Despite record low wholesale rates, BNZ announces increases in two of its key fixed mortgage rates, moving up to levels adopted by its main rivals

Despite record low wholesale rates, BNZ announces increases in two of its key fixed mortgage rates, moving up to levels adopted by its main rivals

4.29% now seems to be the favoured pitch point among bank pricing departments.

Today, BNZ raised two fixed rate 'specials' to that rate.

Yesterday, Kiwibank cut its three year offer to that rate.

(In fact, only ANZ among the majors doesn't offer a 4.29% rate.)

BNZ's changes today involve raising their 1 year fixed rate by +5 bps from 4.24% to 4.29%.

At that level, it is the highest rate for this term from any institution.

BNZ's 2 year rate has been raised by +10 bps from 4.19% to 4.29%.

That aligns it with all their other main-bank rivals except ANZ who have a carded rate of 4.35%.

No other BNZ mortgage rates have been changed at this time.

The bank with the lowest one year rate offer remains Kiwibank at 4.19, joined at that rate by HSBC.

The bank with the lowest two year rate offer remains SBS Bank at 4.19%.

Wholesale swap rates are all at record low levels at present, opening the opportunity for banks to more finely price their fixed mortgage rates.

In fact, over the past 90 days, the wholesale swap rate has fallen from 2.31% to 2.06%, a -25 bps reduction.

Over the same period, the risk premiums have fallen as well. CDS spreads have fallen -20 bps as well.

Together, this has resulted in a -45 bps fall in bank wholesale money costs in 90 days.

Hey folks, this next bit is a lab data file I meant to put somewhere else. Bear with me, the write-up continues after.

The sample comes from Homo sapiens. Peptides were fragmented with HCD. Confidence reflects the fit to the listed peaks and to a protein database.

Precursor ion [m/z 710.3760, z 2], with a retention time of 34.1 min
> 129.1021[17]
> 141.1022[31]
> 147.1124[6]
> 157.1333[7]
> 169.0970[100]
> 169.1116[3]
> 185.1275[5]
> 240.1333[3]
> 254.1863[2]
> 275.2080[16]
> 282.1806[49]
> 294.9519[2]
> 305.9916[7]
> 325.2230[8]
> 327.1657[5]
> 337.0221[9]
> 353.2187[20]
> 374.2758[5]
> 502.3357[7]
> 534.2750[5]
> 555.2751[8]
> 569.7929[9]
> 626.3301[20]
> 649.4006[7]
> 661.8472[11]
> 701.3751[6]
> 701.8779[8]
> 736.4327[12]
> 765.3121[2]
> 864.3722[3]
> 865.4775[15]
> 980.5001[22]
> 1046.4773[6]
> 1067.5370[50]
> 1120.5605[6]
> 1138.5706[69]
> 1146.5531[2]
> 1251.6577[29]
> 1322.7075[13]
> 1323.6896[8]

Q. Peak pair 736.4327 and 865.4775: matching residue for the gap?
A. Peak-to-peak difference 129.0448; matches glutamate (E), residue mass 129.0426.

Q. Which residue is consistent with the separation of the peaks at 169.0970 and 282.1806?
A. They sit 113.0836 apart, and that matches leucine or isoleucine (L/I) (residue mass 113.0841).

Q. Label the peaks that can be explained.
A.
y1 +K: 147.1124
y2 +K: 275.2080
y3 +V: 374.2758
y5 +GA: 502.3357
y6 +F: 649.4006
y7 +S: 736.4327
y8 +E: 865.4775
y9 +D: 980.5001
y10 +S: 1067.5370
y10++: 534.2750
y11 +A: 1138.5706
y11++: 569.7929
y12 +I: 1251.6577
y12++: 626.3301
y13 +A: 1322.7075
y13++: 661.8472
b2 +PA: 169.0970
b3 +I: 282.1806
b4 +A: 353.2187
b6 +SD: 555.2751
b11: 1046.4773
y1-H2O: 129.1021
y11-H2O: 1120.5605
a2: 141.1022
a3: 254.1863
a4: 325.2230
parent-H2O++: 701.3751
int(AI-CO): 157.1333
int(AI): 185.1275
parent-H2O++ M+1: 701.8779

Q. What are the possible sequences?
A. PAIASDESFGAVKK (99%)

But BNZ is not responding to the drop in wholesale funding costs, choosing rather to align its rates with its rivals. And so long as the bank with the largest volume (ANZ) does not shift lower, the rest will be happy to sit just under its rate levels.

Banks now seem to be competing for margin, having realised that most borrowers have few options, and the practical market share risks are low.

See all banks' carded, or advertised, home loan rates here.

below 80% LVR 6 mths  1 yr  18mth  2 yrs   3 yrs   5 yrs 
  % % % % % %
4.99 4.25 4.89 4.35 4.99 5.30
ASB 4.75 4.25 4.25 4.29 4.34 4.79
4.99 4.29 4.99 4.29 4.49 5.15
Kiwibank 4.75 4.19   4.29 4.29 4.99
Westpac 5.15 4.25 4.95 4.29 4.49 4.89
             
4.50 4.25 4.25 4.29 4.49 4.99
HSBC 4.85 4.19 4.19 4.19 4.49 4.99
HSBC 4.50 4.25 4.15 4.15 4.65 4.99
4.75 4.25 4.35 4.19 4.59 4.99

In addition, BNZ has a fixed seven year rate of 5.55%, while TSB Bank offers a fixed ten year rate at 5.75%.

We welcome your help to improve our coverage of this issue. Any examples or experiences to relate? Any links to other news, data or research to shed more light on this? Any insight or views on what might happen next or what should happen next? Any errors to correct?

We welcome your comments below. If you are not already registered, please register to comment.

Remember we welcome robust, respectful and insightful debate. We don't welcome abusive or defamatory comments and will de-register those repeatedly making such comments. Our current comment policy is here.

3 Comments

Comment Filter

Highlight new comments in the last hr(s).

Don't worry. They will be bringing it down soon. Very soon.

David, I am not sure you call out all the moving parts in retail lending rates.... mixed messages on the site :
http://www.interest.co.nz/bonds/82870/roger-j-kerr-argues-rbnz-should-bi...
Retail, locally sourced funding, which moves differently to swap rates, is a large component of what drives a retail lend rate. Banks are bound by all sorts of prudential measures such as Core Funding that mean off shore borrowing costs don't bear a 1-1 relationship with retail lending prices.

The banks are being prudent and protecting their balance sheet. Some might not like it but is better in the medium term as it helps protect on the downside.